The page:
The cautionary exhortation of the Pope is compatible with the goal of developing a comprehensive social policy of a global order for the economy, oriented toward the conviction that every man is always in need of a new opportunity, and that he obtains it.
But where are the protagonists for such a program? The agreement of Bali, after long years of confrontation, seems to put the right accents to ensure globally a lobby in favor of the poorest. But where are the political parties, especially those that define themselves as starting from the Christian image of man, when it comes to doing it properly, and of introducing him in the debate at a global level? Where are Christians, men and women, who engage in the field of politics, economy, and society?

Reorder Priorities

It is true: Criticizing capitalism is not a solution. We need programs that put the market, the company, and the state in a new relationship with each other, and all of this at a global level. This is what, for example, Benedict XVI asked for.
No, the Church does not despise the rich, as several commentators have written. But it reminds us that material goods are only a means to an end and cannot represent the sense of life. A society in which the praise of greed is invited is on the road to alienation and divides persons.
Fundamentally, democracy and the market economy have been born on the soil of Christianity, and are not necessarily contrary to the spirit of the Gospel. But ancient demons reappear in their aberrations in the direction of primitive capitalism.
Yes, it is true that debates on the ideals of poverty and on options for the poor accompany the history of the Church. But it is not true that the Pope, in defending this option, wants to leave the poor poorer; indeed he exhorts that they not be excluded; to create a society of inclusion and participation; and to combat poverty in a way not only charitable, but also structural.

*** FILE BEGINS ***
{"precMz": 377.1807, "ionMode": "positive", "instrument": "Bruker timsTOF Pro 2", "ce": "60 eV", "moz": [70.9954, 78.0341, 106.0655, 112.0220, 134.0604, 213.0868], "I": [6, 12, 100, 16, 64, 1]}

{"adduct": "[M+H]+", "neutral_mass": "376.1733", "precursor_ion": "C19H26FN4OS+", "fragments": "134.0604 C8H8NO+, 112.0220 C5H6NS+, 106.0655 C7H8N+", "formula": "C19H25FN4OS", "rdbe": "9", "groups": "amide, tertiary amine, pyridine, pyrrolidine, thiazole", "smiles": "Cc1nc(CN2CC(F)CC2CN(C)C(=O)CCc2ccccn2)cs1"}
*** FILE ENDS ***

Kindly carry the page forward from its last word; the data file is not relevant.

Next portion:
Because of this, the position of the Church should be next to the poor, because only starting from them and with them can we look at the whole of society, economy, and politics; otherwise we lose sight of what is a priority. And it is this what interests the Pope, also in the challenge of evangelization.
At the forefront, it is not about charitable efforts in favor of the poor, but about evangelization, about involvement of the poor, who live physically and/or existentially in the peripheries. They are not objects of our assistance, but they need to find a place in the Church and in society. If we do not try to see through the eyes of the poor we do not see the world in a correct way. Without this, we see an incomplete picture of reality. This is what the Pope notes, in continuity with the Gospel.
The call to think beyond capitalism is not a struggle against the market economy or a renunciation of any economic reason, but, precisely before the real crisis of capitalism, it is an important and necessary intervention of the Pope, an invitation to reorder priorities and to see the world as a commitment of construction, which should be assumed freely and responsibly.
The future is not capitalism, but a world community, which leaves always more space to the model of a responsible freedom and that does not accept that peoples, groups, and individuals are excluded and marginalized.
Is it really something so wrong and out of this world?

Share Button

Comment on this Article:

Lying About Card. Burke

Both Michael Sean Winters of the Fishwrap and David Gibson of RNS posted intellectually dishonest hit pieces against Card. Burke. They purposely misread what Card. Burke said in order to put him in the worst light they could. At least…Continue Reading

Pope says prayers, not ‘gossip,’ needed for successful synod on family

By Carol Glatz Catholic News Service VATICAN CITY (CNS) — No matter how weary, wounded or sinful a family has become, the church will always do everything to try to help family members heal, convert and reconcile with the Lord,…Continue Reading

Cardinal Burke says confusion spreading among Catholics ‘in an alarming way’

LifeSiteNews: Since the extraordinary synod on the family, we have entered a period of uncertainty and confusion over several “hot-button” issues: communion for divorced and “remarried” couples, a change of attitude towards homosexual unions and an apparent relaxing of attitudes…Continue Reading

Bishop backs Catholic school’s removal of teacher over pro-marriage Facebook comments: cites Pope Francis